Facebook is changing. And we’re not talking about a little change. From Tuesday 18th of July, Facebook is removing the ability to edit a link preview before sharing a link in a post. This is the preview box that appears under a post, containing the title, description and an image. While this will have a positive impact for people using the platform, businesses and marketers may struggle with this new creative straightjacket.
Read on to find out why Facebook is making the switch, and what you can do about it.
At F8 in April 2017 – an annual Facebook conference for any developers and entrepreneurs that build products and services around the platform – a change to Facebook’s Graph API was announced. Graph API version 2.9 was rolled out, which – after 90 days – would end any user’s ability to edit previews attached to link posts.
The goal? According to Facebook, to counter the “spread of misinformation and false news” on the site. In the past few years, fake news has become a more mainstream phenomenon. So much so, it’s one of President Trump’s favourite catchphrases. Fake news is frequently used to attract clicks, with the target site benefiting from advert view and click revenue. More recently, it has come under the spotlight due to people sharing misleading and incorrect information in the 2016 US election.
However, fake news has been around for longer than you think. In 1917, a story – dubbed “the master hoax” – was published in the English-language North China Daily News. In 1925, the story was revealed to be a false report. But, at the time, the story claimed the Kaiser’s forces were “extracting glycerine out of dead soldiers”, with Britain using the slur to pull China into the war as an allied force.
The change will undoubtedly improve user experience, as spammers, scammers and clickbaiters will struggle to manipulate updates. So, people using the platform can expect more transparency, and can trust the site further as a dependable news source.
However, most people have at some point updated a Facebook link preview, as many don’t include Facebook friendly-images, titles and descriptions, and some don’t include any at all. So, we can expect a little less personalisation and polish too. Users can expect link previews with missing parts, clumsy text, incorrect images (such as the site’s logo) or no images at all.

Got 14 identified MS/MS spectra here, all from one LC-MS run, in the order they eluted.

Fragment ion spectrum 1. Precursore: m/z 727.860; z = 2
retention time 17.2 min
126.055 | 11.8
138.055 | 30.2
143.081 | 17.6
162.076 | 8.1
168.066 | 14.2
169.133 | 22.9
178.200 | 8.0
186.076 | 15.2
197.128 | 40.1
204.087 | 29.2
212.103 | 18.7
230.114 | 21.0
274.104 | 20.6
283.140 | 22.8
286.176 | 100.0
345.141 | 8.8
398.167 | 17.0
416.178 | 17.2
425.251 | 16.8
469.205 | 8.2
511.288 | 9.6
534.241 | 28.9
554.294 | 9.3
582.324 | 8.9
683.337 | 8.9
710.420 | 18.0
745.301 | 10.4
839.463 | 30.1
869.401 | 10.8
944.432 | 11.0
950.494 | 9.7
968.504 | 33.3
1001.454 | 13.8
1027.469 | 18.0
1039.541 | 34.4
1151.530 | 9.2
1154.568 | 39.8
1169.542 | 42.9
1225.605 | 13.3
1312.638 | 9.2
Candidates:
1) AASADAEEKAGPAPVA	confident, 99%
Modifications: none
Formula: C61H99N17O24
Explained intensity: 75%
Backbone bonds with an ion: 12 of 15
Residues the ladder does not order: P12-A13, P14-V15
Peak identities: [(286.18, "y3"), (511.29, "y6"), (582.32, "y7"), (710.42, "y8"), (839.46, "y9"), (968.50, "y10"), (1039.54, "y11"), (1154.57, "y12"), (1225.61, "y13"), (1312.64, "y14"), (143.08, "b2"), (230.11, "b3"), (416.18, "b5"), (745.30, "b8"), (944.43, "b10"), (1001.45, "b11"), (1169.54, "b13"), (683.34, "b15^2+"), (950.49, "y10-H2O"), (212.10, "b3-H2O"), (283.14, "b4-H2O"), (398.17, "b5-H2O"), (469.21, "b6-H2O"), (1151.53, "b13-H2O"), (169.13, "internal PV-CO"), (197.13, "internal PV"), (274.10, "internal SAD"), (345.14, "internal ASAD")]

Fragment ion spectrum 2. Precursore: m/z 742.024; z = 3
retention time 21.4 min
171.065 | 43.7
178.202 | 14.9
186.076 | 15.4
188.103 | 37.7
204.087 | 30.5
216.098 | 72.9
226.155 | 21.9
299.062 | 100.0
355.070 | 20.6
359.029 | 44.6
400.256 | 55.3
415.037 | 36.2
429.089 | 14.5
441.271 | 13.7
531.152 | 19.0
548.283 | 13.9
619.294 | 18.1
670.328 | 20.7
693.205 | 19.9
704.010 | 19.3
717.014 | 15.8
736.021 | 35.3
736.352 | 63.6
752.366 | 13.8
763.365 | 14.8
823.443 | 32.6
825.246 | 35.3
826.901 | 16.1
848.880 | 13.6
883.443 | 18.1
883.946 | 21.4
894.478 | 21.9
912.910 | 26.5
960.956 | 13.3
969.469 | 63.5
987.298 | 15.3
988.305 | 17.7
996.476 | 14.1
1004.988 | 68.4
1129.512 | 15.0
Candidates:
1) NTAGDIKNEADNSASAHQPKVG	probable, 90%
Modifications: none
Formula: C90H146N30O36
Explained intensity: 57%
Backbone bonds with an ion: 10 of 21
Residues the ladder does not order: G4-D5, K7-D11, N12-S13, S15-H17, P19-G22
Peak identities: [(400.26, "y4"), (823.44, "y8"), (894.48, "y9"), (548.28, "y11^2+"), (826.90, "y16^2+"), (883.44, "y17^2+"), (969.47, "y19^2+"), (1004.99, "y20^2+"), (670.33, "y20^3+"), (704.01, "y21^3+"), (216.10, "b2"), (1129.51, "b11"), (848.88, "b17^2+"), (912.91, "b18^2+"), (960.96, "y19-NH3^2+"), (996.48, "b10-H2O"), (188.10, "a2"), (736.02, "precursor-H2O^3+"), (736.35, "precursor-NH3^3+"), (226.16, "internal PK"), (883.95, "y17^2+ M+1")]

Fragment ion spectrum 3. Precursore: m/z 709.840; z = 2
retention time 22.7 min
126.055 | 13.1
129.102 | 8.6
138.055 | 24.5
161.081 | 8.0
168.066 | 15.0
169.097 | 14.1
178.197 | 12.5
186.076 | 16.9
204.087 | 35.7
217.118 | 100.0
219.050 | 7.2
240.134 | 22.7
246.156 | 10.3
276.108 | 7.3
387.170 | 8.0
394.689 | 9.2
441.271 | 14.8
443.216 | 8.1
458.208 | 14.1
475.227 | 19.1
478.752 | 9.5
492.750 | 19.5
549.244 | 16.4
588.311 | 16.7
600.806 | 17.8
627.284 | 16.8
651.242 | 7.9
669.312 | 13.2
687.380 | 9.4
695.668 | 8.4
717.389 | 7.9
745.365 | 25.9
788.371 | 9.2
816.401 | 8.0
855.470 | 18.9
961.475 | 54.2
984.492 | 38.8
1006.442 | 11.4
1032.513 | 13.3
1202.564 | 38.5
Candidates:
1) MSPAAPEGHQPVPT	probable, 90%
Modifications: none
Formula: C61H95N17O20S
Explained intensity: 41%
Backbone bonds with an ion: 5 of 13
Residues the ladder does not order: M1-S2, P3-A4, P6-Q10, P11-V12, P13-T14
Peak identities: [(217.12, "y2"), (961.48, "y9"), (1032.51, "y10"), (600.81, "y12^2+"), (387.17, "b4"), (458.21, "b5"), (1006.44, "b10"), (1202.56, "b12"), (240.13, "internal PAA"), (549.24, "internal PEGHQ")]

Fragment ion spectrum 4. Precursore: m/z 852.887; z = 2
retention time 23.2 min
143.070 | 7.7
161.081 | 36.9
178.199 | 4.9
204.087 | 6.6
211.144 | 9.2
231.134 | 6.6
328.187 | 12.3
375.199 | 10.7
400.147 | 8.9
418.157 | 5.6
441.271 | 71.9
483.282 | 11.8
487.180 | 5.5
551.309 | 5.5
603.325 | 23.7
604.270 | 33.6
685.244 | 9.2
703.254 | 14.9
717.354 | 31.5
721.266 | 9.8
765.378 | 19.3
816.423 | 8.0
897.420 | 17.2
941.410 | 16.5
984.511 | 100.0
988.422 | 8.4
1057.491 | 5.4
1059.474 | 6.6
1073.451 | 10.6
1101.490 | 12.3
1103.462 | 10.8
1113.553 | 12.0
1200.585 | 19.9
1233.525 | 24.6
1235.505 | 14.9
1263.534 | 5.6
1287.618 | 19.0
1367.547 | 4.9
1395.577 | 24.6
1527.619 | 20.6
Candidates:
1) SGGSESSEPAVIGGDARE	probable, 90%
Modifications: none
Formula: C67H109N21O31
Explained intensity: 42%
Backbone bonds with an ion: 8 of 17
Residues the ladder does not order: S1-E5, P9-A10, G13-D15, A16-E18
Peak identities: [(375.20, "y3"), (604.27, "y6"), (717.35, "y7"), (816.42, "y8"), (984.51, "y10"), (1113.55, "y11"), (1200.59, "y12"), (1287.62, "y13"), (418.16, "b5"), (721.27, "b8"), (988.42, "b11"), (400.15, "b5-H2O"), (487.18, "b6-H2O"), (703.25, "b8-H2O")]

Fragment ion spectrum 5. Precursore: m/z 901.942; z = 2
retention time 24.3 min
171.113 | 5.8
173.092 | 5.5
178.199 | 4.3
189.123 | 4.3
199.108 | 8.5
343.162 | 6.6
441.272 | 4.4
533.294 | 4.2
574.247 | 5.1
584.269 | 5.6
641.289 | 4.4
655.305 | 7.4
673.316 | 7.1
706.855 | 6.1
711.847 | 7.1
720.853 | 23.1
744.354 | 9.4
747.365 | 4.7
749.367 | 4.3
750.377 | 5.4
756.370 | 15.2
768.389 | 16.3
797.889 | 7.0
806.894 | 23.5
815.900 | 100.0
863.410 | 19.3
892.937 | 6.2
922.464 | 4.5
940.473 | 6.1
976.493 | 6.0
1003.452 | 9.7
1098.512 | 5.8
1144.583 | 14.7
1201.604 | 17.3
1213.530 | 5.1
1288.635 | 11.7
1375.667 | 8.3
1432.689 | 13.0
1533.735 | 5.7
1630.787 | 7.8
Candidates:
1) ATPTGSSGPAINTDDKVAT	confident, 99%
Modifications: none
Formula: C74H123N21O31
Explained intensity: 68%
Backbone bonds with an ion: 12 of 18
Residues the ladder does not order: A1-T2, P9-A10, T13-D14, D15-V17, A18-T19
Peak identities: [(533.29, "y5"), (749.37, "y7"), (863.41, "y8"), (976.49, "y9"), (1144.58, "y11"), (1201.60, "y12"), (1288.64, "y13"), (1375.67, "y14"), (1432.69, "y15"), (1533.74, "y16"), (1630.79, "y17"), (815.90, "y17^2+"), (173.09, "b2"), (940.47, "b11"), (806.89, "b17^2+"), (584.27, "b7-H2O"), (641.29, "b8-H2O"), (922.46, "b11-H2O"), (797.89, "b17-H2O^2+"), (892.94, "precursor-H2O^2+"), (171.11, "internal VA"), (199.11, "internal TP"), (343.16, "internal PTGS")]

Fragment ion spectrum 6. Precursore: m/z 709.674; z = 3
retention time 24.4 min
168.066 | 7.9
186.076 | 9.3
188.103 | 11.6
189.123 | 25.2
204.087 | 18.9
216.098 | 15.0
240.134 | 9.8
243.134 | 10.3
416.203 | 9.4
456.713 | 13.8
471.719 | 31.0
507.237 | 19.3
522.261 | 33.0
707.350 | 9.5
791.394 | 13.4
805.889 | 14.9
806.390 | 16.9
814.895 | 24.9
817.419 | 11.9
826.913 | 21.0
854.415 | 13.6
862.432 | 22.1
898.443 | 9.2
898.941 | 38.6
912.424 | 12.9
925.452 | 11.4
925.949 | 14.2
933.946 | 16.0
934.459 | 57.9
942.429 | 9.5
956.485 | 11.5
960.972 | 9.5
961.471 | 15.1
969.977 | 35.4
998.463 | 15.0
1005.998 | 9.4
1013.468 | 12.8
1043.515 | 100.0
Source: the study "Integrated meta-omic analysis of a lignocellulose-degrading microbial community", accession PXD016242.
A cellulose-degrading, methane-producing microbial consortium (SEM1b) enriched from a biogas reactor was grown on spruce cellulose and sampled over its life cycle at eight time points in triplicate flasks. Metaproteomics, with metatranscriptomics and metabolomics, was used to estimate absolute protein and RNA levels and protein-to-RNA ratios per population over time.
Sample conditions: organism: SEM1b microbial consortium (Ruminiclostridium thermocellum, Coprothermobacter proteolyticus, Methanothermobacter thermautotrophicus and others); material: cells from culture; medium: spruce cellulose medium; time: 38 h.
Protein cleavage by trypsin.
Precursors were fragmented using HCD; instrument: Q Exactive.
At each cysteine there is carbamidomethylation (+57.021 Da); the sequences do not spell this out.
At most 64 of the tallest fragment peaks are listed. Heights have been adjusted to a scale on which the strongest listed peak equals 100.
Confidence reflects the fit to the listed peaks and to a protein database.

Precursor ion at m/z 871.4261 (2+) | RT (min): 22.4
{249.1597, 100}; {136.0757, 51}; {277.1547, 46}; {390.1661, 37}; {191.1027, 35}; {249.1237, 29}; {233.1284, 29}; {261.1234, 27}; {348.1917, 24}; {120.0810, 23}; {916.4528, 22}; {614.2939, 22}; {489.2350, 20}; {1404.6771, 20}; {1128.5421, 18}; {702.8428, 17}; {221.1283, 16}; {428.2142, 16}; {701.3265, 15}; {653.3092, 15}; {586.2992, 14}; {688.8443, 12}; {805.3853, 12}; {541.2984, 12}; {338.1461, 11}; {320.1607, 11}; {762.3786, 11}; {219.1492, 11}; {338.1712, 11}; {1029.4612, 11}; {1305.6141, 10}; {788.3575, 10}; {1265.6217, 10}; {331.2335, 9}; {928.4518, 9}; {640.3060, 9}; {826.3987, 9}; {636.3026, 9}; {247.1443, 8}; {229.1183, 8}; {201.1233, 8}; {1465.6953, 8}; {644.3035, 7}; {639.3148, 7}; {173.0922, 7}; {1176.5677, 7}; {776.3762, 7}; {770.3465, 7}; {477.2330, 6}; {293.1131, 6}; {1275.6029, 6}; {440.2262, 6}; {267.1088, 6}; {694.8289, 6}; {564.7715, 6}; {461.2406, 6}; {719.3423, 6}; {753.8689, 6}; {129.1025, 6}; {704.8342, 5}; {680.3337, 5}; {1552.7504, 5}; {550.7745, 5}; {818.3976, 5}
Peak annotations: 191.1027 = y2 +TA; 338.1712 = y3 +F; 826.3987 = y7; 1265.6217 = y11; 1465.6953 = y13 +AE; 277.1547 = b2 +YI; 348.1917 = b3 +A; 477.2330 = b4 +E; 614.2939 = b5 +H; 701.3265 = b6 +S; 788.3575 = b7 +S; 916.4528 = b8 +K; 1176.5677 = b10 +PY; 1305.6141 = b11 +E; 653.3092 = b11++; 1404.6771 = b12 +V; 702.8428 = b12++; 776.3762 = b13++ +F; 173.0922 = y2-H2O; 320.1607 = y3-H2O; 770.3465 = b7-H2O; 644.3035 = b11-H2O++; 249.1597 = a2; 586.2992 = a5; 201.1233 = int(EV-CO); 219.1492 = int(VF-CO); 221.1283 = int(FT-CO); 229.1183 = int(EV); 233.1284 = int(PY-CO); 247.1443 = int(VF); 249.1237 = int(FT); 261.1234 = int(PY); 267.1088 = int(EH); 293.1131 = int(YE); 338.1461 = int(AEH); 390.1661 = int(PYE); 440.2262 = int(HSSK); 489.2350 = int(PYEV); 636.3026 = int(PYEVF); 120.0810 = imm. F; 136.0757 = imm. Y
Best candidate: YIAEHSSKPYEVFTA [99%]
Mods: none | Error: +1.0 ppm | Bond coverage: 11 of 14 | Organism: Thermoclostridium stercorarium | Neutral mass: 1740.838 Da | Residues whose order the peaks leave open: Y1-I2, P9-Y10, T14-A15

For businesses and marketers, the ability to edit link previews has been crucial. A way to share the same things, but dress them up differently and avoid continuous repetition. For example, a pet grooming business could share multiple posts, all to their homepage, but each link preview could feature a different doggie pic. An accountant could do the same, but include different benefits in each link preview title. And who hasn’t included a new call-to-action in the link preview description, such as “visit today to claim your no-obligation quote”?
So, the question for many businesses and marketers is – how will you keep your Facebook updates fresh, especially if you don’t have much to share? Facebook does understand how important editable links are for publishers, and is working on new ways to create customised content on the platform. And have promised “tools and resources, publishers and apps need to accommodate the coming changes”.
Until these solutions transpire, content creators still have the ability to control how the automatic link preview will look directly from their CMS using Open Graph meta tags. To find out how to host and preview changes, take a look at Facebook’s documentation.
Good luck with your social media endeavours everybody. Next time you’re on Facebook, come and say hello!